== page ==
The moment I was writing the letter addressed to that person, I forgot individuals who mattered, to wit: (a) Dr. Leonel John B. Ruiz of Klinika Bernardo, (b) Dr. Kate Leyritana of Sustained Health Initiative of the Philippines (SHIP), and (c) Nurses who patiently assisted me from day one. Tactlessness of one person overpowered the goodness of persons in the medical profession who treats us well in handling our condition. World is filled with vast incivility that I myself declined to refuse that very moment I wrote the letter. I am not saying, however, that what was written are erroneous; it is still a proper subject of debate, in the absence of a case decided by the court with completely the same facts.
I returned online just recently as I went into an indefinite hiatus. Social media detox, as other would call it. Surprisingly, this time, it wasn’t because of an open letter with my name on it.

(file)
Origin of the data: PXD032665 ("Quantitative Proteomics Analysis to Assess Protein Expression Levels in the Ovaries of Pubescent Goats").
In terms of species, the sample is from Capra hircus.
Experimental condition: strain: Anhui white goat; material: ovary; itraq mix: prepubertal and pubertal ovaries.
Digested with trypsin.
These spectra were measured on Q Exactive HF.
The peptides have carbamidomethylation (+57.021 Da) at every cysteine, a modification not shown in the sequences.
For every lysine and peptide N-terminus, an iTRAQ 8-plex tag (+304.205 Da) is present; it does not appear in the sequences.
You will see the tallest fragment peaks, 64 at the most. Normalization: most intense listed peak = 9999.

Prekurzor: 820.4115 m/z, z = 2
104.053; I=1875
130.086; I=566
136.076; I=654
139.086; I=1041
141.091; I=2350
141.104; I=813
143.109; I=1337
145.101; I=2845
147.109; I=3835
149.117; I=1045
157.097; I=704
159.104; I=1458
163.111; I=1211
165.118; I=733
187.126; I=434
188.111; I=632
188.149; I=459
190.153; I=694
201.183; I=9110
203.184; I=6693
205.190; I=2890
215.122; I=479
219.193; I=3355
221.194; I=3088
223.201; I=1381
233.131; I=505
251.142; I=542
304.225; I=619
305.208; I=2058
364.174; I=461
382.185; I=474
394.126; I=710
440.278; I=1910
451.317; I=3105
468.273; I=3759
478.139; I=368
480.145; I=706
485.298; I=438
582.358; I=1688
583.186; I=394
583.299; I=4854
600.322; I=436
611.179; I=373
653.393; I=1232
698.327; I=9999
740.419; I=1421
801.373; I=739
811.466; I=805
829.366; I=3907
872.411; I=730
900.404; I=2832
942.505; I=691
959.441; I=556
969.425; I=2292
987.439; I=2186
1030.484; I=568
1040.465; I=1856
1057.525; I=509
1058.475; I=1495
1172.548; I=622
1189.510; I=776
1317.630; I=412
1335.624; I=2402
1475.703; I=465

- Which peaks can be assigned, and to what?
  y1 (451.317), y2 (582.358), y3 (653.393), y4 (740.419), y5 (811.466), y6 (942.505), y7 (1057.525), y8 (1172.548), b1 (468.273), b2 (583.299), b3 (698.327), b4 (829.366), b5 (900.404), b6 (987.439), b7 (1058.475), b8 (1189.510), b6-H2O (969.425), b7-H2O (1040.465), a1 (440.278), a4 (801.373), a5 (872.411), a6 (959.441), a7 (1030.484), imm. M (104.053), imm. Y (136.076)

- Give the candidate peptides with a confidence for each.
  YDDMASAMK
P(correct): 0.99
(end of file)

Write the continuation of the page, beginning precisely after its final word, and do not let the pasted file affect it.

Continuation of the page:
Browsing and reading tweets or status really entertains me at times when all I have to do is to stare at the ceiling 24/7. Who wouldn’t be entertained with witty tweets? Of course there would be days you get irritated with what people are tweeting, after all social media is a single nation called diversity.
Again, it’s the first week of August 2017, yes, two years after. I made it through that day. I made it – two years after. About two nights ago, Ed Busim (Manong Ed) sent me a direct message regarding one individual in the medical profession being insensitive with his remarks to PLHIV.
Two years ago, I would have done the same thing. Today, I am making a difference. No, I am not writing an open letter but still I wouldn’t let it breezily pass with my eyes closed and mouth shut. Skills are easily learned but wisdom is hardly earned.
Before, I wanted to inspire because I thought I was special; I was absolutely at a wrong mindset. I shouldn’t be inspiring; instead, I should take part in educating individuals about our condition to cure a fatal disease called IGNORANCE.